Why We All Need a Good Mystery Novel Now & Then

Books are a habit-forming drug.” – Agatha Christie

I’m not sure what most college students are consuming for their drug of choice, but I always crave the same thing at the end of the day: a good mystery novel.

A repetitive daily routine with work and school can cause some mundanity, and to escape for a while, I find that getting to the end of a book (rather than a bottle) offers some refuge. However, no John Green novel will do.

Agatha Christie remains the author of my choice: offering up unexpected plots, twists in endings, and love-able characters all within a 20th century England setting. Try as I might to uncover the villain hiding in plain sight within her novels, I always draw the wrong conclusion. The anticipation and suspense of not knowing the next twist in plot is so aggravating that I can never seen to dog-ear the page or take a step back.

Mysteries and thriller books in general offer something that romance and teen angst stories lack: variation. Sappy love stories are too predictable, they’re certain to have an identifiable antagonist: the jealous ex or maniacal mean girl, but sometimes that hits too close to home. We crave a villain who doesn’t exist in our world, who’s crimes go beyond the daily horror we view on the news. For a novel to truly escape (and to sink your teeth into) I recommend mysteries.

Agatha Christie herself admitted: “Good advice is always certain to be ignored, but that’s no reason not to give it,” and with that being said, here are my top five recommendations:

Ten Little Indians – Agatha Christie

book

It’s only fair that we start with an a novel by my favorite author, and this is certainly a well-deserved classic. Possibly the most spine chilling tale concocted by Christie and an absolutely a long term favorite. Adapted by TV shows and movies, the original is an irreplaceable psychological mystery/thriller tale about strangers being stranded on a seemingly deserted estate. A must read for anyone. Also known as And Then There Were None.

Evil Under the Sun – Agatha Christie

evil under the sun

Another Christie novel (as she is my favorite) that deserves recognition. Evil Under the Sun incorporates the most shocking twist ending (second only to Ten Little Indians) that will fool practically anyone, especially me. The pretense of a relaxing vacation lures the much-loved detective, Hercule Piorot, to a sea side resort full of mysteries. The inclusion of a false body within the story only furthers my love of this less-known novel.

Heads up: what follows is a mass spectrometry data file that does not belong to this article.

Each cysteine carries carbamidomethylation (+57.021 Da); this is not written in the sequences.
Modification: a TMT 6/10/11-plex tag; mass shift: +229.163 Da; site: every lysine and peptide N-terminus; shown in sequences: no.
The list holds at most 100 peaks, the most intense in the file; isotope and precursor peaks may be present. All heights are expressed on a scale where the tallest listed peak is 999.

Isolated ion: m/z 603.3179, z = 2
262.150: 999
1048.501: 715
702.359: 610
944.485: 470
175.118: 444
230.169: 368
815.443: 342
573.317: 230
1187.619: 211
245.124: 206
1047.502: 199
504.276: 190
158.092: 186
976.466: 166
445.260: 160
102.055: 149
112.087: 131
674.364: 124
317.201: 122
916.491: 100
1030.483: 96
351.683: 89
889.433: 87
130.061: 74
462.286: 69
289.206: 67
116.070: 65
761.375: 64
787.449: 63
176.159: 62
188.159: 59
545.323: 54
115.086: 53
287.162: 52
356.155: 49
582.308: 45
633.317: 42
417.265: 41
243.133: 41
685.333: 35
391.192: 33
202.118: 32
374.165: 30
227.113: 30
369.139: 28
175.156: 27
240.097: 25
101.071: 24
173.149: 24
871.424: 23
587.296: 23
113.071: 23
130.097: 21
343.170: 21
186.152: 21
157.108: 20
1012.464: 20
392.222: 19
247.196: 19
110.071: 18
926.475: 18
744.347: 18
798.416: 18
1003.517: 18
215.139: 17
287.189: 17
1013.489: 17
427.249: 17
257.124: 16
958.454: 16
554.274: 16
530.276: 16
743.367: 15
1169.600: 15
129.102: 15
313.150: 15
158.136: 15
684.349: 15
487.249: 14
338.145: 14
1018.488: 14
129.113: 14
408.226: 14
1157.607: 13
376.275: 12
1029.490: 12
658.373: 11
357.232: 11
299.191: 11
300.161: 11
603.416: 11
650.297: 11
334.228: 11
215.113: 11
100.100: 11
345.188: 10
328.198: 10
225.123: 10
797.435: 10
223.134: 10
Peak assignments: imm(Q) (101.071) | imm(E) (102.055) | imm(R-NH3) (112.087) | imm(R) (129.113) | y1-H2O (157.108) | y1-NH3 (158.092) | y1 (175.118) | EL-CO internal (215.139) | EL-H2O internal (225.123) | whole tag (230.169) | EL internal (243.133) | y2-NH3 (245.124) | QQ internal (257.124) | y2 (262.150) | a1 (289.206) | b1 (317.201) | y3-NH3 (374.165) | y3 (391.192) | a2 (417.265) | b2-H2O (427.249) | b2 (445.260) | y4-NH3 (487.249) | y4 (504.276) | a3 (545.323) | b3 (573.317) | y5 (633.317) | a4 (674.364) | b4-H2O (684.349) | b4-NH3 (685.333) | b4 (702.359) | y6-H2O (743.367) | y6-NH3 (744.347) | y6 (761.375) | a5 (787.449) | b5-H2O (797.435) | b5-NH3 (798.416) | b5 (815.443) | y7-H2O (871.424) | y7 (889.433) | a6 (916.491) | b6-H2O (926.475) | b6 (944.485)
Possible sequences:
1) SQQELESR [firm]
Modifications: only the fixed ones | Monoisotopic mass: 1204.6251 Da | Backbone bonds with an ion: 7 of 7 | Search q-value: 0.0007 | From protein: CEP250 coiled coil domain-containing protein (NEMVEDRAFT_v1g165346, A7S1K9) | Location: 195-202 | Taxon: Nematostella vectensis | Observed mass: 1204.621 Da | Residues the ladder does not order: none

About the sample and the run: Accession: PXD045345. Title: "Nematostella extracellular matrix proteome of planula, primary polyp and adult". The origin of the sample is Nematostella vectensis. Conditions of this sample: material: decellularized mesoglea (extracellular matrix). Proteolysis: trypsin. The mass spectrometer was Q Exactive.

The Monogram Murders– Sophie Hannah

monogram murders

Boasting Christie’s name on the cover, this novel can be a bit deceiving as it’s actually written by Sophie Hannah. I was a little skeptical that no one could write Hercule Piorot besides his creator, but Hannah surprises us all with a shocking, complex, and addictive story that rivals even the works of Christie. This includes multiple murders, hysterics, superstitions, scandal, and a twisted ending that even I had to read twice to comprehend. Simply amazing.

Closed Casket– Sophie Hannah

closed casket

Again written as a tribute to Christie, this Hercule Piorot story by Hannah incorporates everything I love about Christie’s writing itself: a shocking ending, extravagant characters, our loved detective, and, of course, a bloody murder. This is Hannah’s second novel that continues some aspects and references to The Monogram Murders. 

You, A Novel – Caroline Hepnes

you

This is my latest find recommended by a close friend (thank you, Erin), and a little out of the traditional mystery genre. You is a suspenseful thriller from a first person perspective of Joe, a serial stalker, as he finds his next victims. Not recommended for those who mind some shivers down their spine. Follow it up with Kepnes adjacent novels: Hidden Bodies and Providence.

 

I recommend most with tea, a comfy armchair, and a heavy blanket to hide underneath if need be.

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